1:15pm EDT

All-Day Group Poster Presentations- 15th Annual Undergraduate Research Symposium (click PDF for descriptions)
107
Julia Jensen, Chimere Ponder, Savannah Price,
Dr. Davis Houck, Communication and Information
Finding Freedom Summer: History, Oral History, and Memory

In the summer of 1964, the Student Non-Violent Coordinating Committee (SNCC) initiated the Mississippi Summer Project, now known as Freedom Summer. Freedom Summer was dedicated to registering black citizens to vote, creating Freedom Schools for black teenagers, and opening community centers. Those chosen as volunteers, primarily college students, were trained and sent to Mississippi, especially the Delta region where sharecropping was a way of life. In our research, we work to find surviving volunteers, interview them and record their stories. Current research into the stories of these workers has brought detailed accounts of the volunteers’ experiences, but only a select group has been formally interviewed and published.  Our research seeks to reach out to any and all surviving volunteers. Through analyzing SNCC and Congress of Racial Equality (CORE) papers on microfilm, we gathered an extensive list of volunteer’s names, along with their hometowns and areas they worked in Mississippi. We also recorded colleges they attended, as well as their parents’ names. We used these lists to locate contact information for the volunteers through the Internet. We then contacted volunteers to confirm their identity as a Freedom Summer volunteer and ask if they would participate in the project. Once we have completed contacting volunteers, we will conduct interviews with those who would like to move forward with the project. Our goal is to create an online oral history archive of Freedom Summer in Mississippi and to have it available for anyone wishing to research or learn about Freedom Summer.

108
Rebekah Entralgo-Fernandez,   Emilie Jones,   Sean Carney
Dr. Summer Harlow,   Communication 
#IfTheyGunnedMeDown: Social Media Activism in Ferguson, Missouri

The study focuses on the race issues and increased police militarization in Ferguson, Missouri related to the recent murder of Michael Brown. This particular part of the study focuses on the popular trend of the hashtag “If They Gunned Me Down.” Young activists on Twitter post pictures of themselves, both positive and negative, to highlight the media’s opinion of people of color in the news. The tag is meant to show the obvious bias in media portrayal of black victims of police violence through personal images. During the study we studied these images and then complied a sample of 20 images per category (categories being aspects of their personality being highlighted). The tweets show two pictures per post, one negative and one positive, which we group together to find the most common traits presented. From these qualities we are hoping to gain an idea of the way the black community views the medias opinion of their worth. In addition to this information we are also qualitatively coding tweets related to race, black culture and marketing to find celebrities involvement and influence in the issue of police brutality of the black community.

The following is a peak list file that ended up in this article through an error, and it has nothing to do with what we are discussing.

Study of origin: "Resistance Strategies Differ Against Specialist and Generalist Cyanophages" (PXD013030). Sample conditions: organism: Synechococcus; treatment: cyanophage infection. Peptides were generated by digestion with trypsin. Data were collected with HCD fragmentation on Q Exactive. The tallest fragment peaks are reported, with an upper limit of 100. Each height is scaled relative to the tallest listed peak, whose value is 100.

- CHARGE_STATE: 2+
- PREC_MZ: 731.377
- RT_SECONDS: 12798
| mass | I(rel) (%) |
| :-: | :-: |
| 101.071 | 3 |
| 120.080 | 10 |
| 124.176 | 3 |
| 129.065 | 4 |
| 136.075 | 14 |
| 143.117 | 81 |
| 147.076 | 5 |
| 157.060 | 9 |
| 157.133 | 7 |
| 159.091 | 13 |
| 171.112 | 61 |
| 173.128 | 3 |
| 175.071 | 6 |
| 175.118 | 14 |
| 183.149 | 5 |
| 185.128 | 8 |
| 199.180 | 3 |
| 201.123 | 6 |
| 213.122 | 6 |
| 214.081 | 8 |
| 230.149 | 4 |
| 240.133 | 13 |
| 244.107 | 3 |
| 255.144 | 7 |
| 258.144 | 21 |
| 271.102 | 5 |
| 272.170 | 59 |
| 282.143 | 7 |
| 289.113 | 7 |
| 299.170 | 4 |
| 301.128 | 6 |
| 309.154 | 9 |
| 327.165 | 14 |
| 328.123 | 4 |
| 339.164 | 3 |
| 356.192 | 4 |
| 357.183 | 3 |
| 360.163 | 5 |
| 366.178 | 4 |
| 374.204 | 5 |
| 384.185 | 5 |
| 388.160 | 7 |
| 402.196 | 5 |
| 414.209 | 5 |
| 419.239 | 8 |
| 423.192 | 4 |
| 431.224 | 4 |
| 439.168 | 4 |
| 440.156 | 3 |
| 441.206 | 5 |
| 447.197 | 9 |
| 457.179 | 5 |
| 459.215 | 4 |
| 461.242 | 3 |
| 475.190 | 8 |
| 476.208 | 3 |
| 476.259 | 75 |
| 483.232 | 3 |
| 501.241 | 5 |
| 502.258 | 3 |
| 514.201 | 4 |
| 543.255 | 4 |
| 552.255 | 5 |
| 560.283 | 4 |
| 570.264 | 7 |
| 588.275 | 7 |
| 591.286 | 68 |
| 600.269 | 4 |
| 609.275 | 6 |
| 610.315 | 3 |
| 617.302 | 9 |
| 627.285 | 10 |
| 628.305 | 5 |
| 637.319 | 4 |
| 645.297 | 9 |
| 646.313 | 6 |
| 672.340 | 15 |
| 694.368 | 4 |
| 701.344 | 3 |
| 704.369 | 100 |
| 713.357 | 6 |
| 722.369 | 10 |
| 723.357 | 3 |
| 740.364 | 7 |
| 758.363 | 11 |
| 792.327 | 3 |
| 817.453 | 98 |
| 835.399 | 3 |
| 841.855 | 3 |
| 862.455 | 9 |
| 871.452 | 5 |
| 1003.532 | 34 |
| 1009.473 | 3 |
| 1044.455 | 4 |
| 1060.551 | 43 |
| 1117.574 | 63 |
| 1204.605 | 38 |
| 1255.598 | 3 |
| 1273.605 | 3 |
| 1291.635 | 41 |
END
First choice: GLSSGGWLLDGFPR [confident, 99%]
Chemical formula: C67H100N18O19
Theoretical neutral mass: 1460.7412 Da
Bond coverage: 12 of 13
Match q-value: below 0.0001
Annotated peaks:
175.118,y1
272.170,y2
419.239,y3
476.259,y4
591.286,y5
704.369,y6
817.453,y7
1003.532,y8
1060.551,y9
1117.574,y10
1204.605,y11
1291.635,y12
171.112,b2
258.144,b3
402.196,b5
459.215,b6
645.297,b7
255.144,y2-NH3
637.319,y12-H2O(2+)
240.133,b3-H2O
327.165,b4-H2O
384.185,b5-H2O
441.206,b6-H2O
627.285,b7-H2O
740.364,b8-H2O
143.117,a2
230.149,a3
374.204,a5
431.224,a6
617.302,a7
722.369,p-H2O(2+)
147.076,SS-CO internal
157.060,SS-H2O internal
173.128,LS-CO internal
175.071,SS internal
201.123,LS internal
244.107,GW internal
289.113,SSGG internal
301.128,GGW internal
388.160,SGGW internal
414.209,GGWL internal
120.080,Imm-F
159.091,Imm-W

109
McKenna L. Britton,   Jamie Karnes,   Lane Elizabeth Miller 
Prof. Shonda Stevens English
The American Expatriate Literary Tradition

Under the mentorship of Prof. Shonda Stevens, we are researching and studying the American Expatriate Literary Tradition; creating analytical lists of displaced and expatriated American novelists, artists, and poets, and the works they have accomplished and published. Major names recognizable by the general public are Ernest Hemingway, Gertrude Stein, F. Scott Fitzgerald, and the “Lost Generation,” but our goal is to widen the public’s view of American expatriate culture, as well as to encompass many more authors and artists who have also done incredible work, utilizing the information we find during our research. Our final goal is a university-level textbook, which will outline the American Expatriate Literary tradition, offering a definition as well as a list of authors and their literary works and travels. The text will discuss various American expatriate authors and poets, the works they have written, and what their works have said about American culture and tradition. We are currently in stage-three of our research; we are beginning to delve deeper into the literary tradition, writing up personal definitions of the movement and conducting research on specific authors and time periods. Each of us has been assigned specific authors and time periods, and we are currently gathering information on these authors the works they have written, what they have written about, where they were stationed while writing, and other appropriate information.  /